"ec2:DeleteLaunchTemplate",
                "ec2:DescribeTags",
                "ec2:DeleteRoute",
                "ec2:DescribeLaunchTemplateVersions",
                "elasticloadbalancing:*",
                "ec2:DescribeNatGateways",
                "ec2:AllocateAddress",
                "ec2:DescribeSecurityGroups",
                "autoscaling:CreateLaunchConfiguration",
                "ec2:DescribeImages",
                "ec2:CreateLaunchTemplate",
                "autoscaling:DeleteLaunchConfiguration",
                "iam:ListOpenIDConnectProviders",
                "ec2:DescribeVpcs",
                "ec2:DeleteSecurityGroup"
            ],
            "Resource": "*"
        }
    ]
}

Now let’s create the EKS cluster with the following command:

$ eksctl create cluster --name=cluster-1 --region=eu-west-1 --nodes=3 --auto-kubeconfig
[ℹ]  eksctl version 0.10.2
[ℹ]  using region eu-west-1
[ℹ]  setting availability zones to [eu-west-1a eu-west-1c eu-west-1b]
[ℹ]  subnets for eu-west-1a - public:192.168.0.0/19 private:192.168.96.0/19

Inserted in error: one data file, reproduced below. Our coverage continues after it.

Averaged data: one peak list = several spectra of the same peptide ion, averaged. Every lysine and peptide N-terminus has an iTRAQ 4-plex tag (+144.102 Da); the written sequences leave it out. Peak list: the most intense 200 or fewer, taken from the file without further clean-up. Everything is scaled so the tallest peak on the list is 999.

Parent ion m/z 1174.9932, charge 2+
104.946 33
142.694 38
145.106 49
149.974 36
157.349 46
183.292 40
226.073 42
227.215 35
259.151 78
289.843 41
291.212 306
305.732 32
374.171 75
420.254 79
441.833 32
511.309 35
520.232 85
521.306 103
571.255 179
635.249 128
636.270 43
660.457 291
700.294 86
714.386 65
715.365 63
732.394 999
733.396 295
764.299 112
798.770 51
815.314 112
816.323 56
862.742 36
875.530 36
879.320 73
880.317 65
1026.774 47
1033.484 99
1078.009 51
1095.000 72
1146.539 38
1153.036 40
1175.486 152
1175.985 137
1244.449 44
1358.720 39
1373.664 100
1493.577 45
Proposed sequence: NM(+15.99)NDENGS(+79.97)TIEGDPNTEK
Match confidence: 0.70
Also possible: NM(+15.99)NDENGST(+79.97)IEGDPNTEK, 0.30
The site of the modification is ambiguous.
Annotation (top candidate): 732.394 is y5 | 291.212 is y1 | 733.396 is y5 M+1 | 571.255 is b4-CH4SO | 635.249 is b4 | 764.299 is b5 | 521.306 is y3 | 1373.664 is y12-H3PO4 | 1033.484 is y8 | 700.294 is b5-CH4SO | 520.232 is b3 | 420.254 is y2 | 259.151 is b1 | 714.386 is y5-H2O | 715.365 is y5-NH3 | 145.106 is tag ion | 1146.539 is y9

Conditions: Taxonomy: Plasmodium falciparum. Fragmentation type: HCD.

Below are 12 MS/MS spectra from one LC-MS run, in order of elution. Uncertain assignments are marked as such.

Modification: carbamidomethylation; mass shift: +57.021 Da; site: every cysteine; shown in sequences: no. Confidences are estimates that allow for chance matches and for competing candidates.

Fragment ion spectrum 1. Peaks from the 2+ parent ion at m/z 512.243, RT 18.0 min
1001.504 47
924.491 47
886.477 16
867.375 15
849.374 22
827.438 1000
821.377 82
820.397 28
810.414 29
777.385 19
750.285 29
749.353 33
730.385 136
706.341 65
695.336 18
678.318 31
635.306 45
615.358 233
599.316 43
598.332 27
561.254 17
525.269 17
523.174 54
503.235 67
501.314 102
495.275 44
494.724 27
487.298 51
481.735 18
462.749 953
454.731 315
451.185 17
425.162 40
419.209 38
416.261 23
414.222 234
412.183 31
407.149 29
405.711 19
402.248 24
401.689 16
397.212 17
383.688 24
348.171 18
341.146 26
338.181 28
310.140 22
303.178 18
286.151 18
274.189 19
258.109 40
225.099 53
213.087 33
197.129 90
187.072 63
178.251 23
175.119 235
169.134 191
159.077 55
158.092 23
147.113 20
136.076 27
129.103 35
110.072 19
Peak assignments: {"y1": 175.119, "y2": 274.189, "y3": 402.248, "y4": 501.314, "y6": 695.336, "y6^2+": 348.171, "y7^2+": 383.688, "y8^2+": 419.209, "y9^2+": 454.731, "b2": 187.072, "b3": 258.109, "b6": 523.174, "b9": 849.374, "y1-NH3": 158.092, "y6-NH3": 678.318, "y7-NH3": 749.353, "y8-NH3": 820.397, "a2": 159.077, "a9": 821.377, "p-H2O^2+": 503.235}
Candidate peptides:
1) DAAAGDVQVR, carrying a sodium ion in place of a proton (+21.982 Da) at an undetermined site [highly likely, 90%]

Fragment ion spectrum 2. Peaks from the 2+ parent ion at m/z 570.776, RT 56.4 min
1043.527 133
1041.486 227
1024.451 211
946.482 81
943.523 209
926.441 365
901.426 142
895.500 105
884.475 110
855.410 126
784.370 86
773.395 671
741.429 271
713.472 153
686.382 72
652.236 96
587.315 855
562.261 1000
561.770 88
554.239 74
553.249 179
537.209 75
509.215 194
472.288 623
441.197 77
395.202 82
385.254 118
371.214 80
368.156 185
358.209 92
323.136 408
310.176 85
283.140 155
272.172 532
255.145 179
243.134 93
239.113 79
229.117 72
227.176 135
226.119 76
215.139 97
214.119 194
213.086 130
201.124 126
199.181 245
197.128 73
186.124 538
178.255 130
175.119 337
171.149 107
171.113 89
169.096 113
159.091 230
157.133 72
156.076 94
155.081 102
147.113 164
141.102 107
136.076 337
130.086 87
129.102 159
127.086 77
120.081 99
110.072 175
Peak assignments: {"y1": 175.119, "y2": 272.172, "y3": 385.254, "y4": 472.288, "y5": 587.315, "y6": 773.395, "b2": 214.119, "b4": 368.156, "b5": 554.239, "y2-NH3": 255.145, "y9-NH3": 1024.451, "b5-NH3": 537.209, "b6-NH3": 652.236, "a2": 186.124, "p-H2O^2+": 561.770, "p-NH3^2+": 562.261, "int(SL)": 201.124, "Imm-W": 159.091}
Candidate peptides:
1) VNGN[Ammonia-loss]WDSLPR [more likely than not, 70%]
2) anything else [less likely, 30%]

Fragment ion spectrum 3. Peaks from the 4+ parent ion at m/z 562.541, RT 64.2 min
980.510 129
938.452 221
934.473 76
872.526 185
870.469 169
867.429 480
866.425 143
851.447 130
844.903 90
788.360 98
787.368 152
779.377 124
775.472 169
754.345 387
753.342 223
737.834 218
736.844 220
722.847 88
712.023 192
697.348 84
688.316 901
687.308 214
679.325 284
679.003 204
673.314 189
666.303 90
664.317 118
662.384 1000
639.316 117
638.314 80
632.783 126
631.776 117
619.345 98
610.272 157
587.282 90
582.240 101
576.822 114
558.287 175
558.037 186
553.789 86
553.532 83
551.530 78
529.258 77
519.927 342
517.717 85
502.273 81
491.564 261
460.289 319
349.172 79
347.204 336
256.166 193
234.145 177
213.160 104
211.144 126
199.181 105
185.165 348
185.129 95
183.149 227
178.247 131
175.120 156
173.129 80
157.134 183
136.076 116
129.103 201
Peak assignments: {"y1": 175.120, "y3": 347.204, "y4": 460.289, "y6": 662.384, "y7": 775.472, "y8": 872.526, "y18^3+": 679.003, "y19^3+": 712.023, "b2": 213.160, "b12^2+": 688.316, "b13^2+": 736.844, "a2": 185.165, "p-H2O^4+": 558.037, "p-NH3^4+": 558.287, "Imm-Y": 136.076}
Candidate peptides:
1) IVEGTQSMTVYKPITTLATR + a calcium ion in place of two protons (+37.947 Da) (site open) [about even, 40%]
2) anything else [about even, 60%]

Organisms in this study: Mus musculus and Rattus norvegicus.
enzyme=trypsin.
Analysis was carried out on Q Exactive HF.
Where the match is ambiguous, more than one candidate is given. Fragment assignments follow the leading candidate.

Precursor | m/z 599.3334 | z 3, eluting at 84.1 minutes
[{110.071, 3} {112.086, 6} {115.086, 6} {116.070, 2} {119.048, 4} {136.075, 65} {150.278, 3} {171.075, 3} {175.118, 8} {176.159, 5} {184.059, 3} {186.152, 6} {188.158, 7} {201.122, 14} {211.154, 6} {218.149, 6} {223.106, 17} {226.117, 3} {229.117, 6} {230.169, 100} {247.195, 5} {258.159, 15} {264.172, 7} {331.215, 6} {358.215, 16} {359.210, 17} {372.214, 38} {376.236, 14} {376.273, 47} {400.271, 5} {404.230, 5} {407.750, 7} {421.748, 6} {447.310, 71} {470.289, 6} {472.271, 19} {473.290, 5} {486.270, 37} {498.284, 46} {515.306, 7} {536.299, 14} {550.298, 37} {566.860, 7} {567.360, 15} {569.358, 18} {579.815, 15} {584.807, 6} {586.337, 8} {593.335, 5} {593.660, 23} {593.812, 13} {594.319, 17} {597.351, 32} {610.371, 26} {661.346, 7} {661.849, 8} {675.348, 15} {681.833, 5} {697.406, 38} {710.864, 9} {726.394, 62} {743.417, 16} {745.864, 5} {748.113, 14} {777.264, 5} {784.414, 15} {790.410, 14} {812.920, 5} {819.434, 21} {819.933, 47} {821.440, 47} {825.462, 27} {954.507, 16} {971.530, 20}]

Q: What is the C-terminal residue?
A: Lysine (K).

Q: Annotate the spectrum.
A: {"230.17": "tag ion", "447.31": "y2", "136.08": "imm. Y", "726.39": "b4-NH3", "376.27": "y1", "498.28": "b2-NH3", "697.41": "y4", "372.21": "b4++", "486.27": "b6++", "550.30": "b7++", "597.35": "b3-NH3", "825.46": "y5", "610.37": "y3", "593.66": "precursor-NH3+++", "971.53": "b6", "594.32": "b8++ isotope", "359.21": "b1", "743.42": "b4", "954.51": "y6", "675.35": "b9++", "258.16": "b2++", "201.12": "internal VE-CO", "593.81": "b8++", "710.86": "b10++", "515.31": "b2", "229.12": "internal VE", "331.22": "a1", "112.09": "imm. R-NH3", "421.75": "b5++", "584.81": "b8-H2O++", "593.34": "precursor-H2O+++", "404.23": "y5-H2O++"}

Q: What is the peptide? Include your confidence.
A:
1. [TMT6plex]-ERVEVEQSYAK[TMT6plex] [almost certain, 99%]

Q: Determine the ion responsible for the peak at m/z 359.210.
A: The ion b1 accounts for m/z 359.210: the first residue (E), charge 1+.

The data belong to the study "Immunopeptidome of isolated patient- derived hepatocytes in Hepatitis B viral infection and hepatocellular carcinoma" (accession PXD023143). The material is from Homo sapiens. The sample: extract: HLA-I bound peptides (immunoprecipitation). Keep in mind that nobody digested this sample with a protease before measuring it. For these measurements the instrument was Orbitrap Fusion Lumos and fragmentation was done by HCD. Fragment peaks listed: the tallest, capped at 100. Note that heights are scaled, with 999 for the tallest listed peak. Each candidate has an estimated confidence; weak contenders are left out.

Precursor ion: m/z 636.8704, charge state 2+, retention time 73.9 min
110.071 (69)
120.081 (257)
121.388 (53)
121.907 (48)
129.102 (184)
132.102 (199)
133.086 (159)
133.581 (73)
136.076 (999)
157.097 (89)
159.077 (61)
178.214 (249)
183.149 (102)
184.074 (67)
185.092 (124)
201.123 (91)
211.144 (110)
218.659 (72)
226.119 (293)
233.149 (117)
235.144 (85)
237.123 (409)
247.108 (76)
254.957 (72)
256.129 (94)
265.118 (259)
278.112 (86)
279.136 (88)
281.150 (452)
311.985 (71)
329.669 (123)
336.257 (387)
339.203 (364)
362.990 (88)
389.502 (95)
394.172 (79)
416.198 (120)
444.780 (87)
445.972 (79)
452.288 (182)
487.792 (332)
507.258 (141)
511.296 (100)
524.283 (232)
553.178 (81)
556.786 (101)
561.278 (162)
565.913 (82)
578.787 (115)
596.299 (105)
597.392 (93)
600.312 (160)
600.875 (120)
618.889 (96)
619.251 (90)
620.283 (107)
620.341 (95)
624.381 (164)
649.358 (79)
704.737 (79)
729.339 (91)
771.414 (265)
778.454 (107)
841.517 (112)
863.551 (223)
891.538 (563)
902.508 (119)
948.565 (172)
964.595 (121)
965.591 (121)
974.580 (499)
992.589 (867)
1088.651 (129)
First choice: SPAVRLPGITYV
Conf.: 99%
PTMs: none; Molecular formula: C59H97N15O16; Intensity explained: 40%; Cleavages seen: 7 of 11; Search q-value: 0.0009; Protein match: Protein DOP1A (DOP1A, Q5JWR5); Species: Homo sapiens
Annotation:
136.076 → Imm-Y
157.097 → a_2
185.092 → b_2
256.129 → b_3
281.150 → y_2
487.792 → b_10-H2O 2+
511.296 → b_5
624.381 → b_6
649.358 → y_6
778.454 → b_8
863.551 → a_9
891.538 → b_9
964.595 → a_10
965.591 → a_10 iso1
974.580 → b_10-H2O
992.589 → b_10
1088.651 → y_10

[ℹ]  subnets for eu-west-1c - public:192.168.32.0/19 private:192.168.128.0/19
[ℹ]  subnets for eu-west-1b - public:192.168.64.0/19 private:192.168.160.0/19
[ℹ]  nodegroup "ng-b17ac84f" will use "ami-059c6874350e63ca9" [AmazonLinux2/1.14]
[ℹ]  using Kubernetes version 1.14
[ℹ]  creating EKS cluster "cluster-1" in "eu-west-1" region
[ℹ]  will create 2 separate CloudFormation stacks for cluster itself and the initial nodegroup
[ℹ]  if you encounter any issues, check CloudFormation console or try 'eksctl utils describe-stacks --region=eu-west-1 --cluster=cluster-1'
[ℹ]  CloudWatch logging will not be enabled for cluster "cluster-1" in "eu-west-1"
[ℹ]  you can enable it with 'eksctl utils update-cluster-logging --region=eu-west-1 --cluster=cluster-1'
[ℹ]  Kubernetes API endpoint access will use default of {publicAccess=true, privateAccess=false} for cluster "cluster-1" in "eu-west-1"